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Friday, August 20, 2004 - Page updated at 12:00 A.M.

Kerry fights back over ads criticizing his Navy service

By Gromer Jeffers Jr
The Dallas Morning News

Sen. John Kerry, D-Mass., told the International Association of Fire Fighters Convention in Boston, "I'm not going to let anyone question my commitment to defending America — then, now or ever."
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BOSTON — Dogged by a television attack ad and book questioning his military record, John Kerry struck back yesterday by accusing President Bush of relying on a "front group" to "do his dirty work."

"I'm not going to let anyone question my commitment to defending America — then, now or ever," Kerry told the International Association of Fire Fighters in Boston. "I'm not going to let anyone attack the sacrifice and courage of the men who saw battle with me."

The comments, Kerry's first about the accusations from the Swift Boat Veterans for Truth, came as his campaign released a new TV ad countering the charges. It features Jim Rassmann, the Green Beret whom Kerry pulled from the water in Vietnam., a liberal group, has aired an ad accusing Bush of using family connections to avoid the Vietnam War.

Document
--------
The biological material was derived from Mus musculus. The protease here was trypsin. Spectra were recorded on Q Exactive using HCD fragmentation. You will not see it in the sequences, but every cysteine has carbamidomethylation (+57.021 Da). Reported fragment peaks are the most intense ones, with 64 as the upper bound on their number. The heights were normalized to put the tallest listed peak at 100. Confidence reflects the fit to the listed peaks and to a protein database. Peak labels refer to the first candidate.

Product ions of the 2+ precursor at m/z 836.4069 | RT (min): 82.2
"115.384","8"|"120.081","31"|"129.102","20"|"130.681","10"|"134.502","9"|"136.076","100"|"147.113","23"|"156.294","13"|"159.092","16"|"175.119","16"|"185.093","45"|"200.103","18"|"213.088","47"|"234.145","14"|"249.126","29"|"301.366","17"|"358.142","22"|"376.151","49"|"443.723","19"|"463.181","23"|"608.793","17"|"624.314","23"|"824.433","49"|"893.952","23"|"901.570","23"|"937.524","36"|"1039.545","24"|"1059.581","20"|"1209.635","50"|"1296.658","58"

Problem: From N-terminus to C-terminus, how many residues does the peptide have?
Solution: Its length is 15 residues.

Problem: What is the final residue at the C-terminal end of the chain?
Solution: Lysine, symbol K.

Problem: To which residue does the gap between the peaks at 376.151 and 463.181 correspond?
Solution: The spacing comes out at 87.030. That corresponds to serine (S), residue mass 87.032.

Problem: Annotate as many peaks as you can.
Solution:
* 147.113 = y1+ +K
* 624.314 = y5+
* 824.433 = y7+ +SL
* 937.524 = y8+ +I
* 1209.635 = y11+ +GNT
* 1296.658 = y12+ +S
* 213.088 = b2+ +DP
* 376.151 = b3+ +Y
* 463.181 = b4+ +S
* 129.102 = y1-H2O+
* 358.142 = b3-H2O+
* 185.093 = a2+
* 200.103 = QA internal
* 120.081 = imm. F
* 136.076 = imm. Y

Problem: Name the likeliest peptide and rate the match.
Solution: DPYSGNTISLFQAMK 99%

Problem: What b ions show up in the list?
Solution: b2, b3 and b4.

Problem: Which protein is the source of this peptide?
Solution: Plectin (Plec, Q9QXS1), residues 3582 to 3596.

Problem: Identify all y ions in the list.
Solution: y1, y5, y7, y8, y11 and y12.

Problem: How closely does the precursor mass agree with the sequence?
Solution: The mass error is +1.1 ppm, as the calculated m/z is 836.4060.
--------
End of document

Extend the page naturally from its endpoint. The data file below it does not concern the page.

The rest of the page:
Kerry again called on Bush to condemn the Swift Boat Veterans ad, which accuses Kerry of lying about his Vietnam service and not deserving his medals. He also threatened to turn the debate back toward Bush's disputed service in the Texas Air National Guard.

"The president keeps telling people he would never question my service to our country; instead, he watches as a Republican-funded attack group does just that," Kerry said. "If he wants to have a debate about our service in Vietnam, here's my answer: Bring it on."

White House press secretary Scott McClellan said the president denounces all ads from independent groups and wants Kerry to do the same.

"Senator Kerry knows that his latest attack is false and baseless," McClellan said from Bush's ranch in Crawford, Texas. "The president has condemned all of the ads by the shadowy groups."

The Swift Boat Veterans said that they planned to release a new ad today.

Van Odell, a Navy veteran who appeared in the first ad, said he welcomed Kerry's challenge.

"I don't care how this affects the election," Odell said, although he conceded he doesn't want Kerry as president. "It's about getting the truth out. The public needs to know the truth about John Kerry."

The ferocious response — two weeks after the Swift Boat Veterans' ad debuted in closely contested Ohio, West Virginia and Wisconsin — came amid evidence that the ad and the attention it has drawn may be having an impact on Kerry's candidacy. An independent researcher reported this week that undecided voters viewed Kerry more negatively after viewing the 60-second spot, and a new CBS poll found Bush leading Kerry 55 percent to 37 percent among veterans. The two were tied at 46 percent after last month's Democratic convention.